An Unfinished War



200 pages


The War of 1812 as it occurred in the western districts of Upper Canada represents the most violent conflict ever fought on North American soil prior to the American civil war. Published on the 200th anniversary of the invasion of Canada, Black Moss Press anthology An Unfinished War edited by Canada’s foremost anthologist John B. Lee brings together the best literaturefrom the past along with new work by major Canadian writers. Beginning with a poem written in 1811 by John Strachan, “the fighting bishop of York,” and including many fine excerpts from boy soldier Major John Richardson’s novel, The Canadian Brothers, Lee’s selections also include new work by elder statesman of Canadian poetry, Raymond Souster, Governor General Award winner Douglas Glover, and many more authors of great renown including several Poets Laureate. Major John Richardson’s fictional description of life as a prisoner of war based upon his own first hand experience as a captive at the Battle of the Thames is juxtaposed to Doug Glover’s new short story, “A Flame, a Burst of Light,” wherein Glover relates the hallucinatory experiences of a fictional captive. The poem, “An Ode to the High Park Grenadier,” tells the gothic story of a love affair between a woman walking though High Park in Toronto and the ghost of the grenadier who drowned in Grenadier pond during the battle of Fort York. Griffin Poetry prize winning poet, Margaret Avison’s poem “The Valiant Vacationist,” Barrie Poet Laureate Bruce Meyer’s poem, “Victoria Square,” and John B. Lee’s poem, “Old Ironsides, Boston,” all remind us of our present day relationship with events, places and artifacts of great historical significance.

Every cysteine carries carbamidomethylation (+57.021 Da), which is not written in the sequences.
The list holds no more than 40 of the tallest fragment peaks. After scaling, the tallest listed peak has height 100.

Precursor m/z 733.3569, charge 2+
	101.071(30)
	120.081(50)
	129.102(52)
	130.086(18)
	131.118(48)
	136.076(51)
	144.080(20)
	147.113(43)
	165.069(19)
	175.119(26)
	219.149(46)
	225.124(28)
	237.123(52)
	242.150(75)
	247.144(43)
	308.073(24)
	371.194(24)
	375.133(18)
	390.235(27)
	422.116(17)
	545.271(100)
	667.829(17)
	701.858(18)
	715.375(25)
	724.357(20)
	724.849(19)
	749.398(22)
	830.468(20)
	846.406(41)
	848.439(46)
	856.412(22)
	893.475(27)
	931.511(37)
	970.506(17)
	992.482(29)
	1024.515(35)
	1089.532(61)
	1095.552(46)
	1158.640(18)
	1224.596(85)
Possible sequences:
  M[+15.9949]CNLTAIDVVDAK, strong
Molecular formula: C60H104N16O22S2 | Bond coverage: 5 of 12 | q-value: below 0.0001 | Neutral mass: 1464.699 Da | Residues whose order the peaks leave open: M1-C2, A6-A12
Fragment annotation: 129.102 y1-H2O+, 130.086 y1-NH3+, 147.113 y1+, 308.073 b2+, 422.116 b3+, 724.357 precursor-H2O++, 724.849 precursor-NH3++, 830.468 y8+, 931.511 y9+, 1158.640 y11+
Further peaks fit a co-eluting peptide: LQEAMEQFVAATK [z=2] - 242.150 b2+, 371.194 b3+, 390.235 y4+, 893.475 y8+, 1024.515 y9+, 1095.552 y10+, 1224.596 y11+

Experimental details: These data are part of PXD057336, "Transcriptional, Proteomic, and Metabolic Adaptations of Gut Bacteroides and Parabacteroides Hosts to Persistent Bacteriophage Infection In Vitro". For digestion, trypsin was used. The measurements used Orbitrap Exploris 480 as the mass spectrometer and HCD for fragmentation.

As we commemorate the anniversary of this long ago war, and as we struggle to honour the past, the literature gathered together in this important and fascinating anthology reminds us of truth of Nobel Laureate William Faulkner’s words, “The past is never dead. It’s not even the past.” From the Battle of Tippecanoe to the Battle of New Orleans, from the death of Techumseh to the Ancaster Bloody Assize, from the surrender of Fort Detroit to the burning of York, from Billy Green, hero of the Battle of Stoney Creek to Swain Corliss, hero of Malcolm’s Mills, these pieces bring to life the lives of both real and fictional heroes of a long ago though unforgotten war. For his part, Wallace Stegner, in an excerpt from his short story, “The Medicine Line,” puts it this way: “…It used to antagonize me, wondering whether or not the Canadians really did defeat the Americans at the Battle of Lundy’s Lane during the War of 1812. …The importance of the battle depended entirely on which side of the frontier you viewed it from.”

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